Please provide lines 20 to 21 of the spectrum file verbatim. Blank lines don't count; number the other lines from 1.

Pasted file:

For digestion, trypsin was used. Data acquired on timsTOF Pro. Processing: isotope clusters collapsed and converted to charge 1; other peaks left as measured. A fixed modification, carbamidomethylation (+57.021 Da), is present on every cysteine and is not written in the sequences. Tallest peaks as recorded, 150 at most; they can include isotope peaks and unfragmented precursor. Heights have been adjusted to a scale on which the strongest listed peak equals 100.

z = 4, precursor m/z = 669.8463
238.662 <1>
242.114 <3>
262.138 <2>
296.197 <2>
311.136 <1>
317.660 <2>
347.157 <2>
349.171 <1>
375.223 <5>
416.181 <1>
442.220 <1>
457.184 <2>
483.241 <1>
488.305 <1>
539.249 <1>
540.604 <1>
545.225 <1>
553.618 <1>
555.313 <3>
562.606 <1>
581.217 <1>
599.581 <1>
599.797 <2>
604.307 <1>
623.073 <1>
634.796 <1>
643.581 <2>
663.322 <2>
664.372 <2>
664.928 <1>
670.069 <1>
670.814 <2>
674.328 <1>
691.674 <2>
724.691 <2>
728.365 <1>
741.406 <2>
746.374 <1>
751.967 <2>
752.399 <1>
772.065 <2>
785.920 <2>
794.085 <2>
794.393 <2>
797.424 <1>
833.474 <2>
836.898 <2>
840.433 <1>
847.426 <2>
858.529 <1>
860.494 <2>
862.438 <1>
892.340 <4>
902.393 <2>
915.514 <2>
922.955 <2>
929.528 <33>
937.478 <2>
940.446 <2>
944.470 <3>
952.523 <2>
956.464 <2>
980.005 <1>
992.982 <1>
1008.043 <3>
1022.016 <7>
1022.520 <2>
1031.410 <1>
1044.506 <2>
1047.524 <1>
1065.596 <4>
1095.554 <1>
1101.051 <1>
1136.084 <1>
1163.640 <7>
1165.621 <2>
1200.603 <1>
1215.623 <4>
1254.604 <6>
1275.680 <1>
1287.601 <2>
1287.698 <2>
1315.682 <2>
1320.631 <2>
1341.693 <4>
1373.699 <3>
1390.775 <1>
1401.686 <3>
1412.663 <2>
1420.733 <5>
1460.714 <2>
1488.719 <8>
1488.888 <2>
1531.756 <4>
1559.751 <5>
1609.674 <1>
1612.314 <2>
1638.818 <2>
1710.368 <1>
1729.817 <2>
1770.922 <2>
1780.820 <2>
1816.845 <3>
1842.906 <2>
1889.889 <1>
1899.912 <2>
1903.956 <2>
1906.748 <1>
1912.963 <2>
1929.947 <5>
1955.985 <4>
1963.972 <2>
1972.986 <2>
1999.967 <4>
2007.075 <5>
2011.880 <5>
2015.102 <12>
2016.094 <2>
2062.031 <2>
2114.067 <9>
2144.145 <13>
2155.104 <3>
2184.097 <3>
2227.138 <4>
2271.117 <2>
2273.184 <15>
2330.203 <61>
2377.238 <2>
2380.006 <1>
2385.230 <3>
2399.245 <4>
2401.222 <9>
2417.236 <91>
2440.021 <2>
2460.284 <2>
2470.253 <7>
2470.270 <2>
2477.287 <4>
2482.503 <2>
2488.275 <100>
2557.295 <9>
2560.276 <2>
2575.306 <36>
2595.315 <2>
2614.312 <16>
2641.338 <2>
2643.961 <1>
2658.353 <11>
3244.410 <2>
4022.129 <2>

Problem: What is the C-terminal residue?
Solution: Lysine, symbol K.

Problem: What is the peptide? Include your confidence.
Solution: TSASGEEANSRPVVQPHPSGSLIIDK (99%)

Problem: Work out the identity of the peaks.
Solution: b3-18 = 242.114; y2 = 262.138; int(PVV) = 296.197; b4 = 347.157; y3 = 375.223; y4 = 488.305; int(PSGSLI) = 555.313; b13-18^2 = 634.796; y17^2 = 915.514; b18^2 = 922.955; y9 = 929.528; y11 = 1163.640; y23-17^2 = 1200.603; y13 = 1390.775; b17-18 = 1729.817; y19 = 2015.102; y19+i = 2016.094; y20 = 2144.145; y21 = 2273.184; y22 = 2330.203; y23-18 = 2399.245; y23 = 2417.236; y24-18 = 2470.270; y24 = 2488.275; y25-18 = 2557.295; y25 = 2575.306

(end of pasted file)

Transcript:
553.618 <1>
555.313 <3>